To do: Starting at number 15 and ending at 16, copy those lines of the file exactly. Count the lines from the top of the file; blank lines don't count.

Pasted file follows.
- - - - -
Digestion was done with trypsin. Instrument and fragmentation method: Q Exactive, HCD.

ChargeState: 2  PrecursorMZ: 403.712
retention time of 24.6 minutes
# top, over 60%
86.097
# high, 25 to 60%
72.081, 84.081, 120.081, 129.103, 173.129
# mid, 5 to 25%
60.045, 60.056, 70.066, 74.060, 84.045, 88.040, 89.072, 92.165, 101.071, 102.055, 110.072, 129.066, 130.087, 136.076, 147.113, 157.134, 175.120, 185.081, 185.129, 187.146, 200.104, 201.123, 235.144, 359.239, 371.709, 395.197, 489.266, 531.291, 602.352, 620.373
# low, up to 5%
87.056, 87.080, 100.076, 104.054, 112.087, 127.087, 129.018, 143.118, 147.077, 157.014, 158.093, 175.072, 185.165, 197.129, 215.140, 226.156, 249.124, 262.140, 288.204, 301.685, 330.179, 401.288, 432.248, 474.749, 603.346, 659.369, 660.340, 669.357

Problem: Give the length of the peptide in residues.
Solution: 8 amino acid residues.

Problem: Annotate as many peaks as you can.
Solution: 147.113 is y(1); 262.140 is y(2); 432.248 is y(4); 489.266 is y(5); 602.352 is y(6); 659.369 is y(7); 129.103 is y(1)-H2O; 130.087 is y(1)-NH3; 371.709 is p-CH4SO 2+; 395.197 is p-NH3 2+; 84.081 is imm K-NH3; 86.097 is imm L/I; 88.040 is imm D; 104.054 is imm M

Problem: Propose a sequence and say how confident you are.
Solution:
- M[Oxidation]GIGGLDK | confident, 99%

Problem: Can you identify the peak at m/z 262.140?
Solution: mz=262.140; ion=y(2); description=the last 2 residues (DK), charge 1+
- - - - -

Solution: 147.113 is y(1); 262.140 is y(2); 432.248 is y(4); 489.266 is y(5); 602.352 is y(6); 659.369 is y(7); 129.103 is y(1)-H2O; 130.087 is y(1)-NH3; 371.709 is p-CH4SO 2+; 395.197 is p-NH3 2+; 84.081 is imm K-NH3; 86.097 is imm L/I; 88.040 is imm D; 104.054 is imm M

Problem: Propose a sequence and say how confident you are.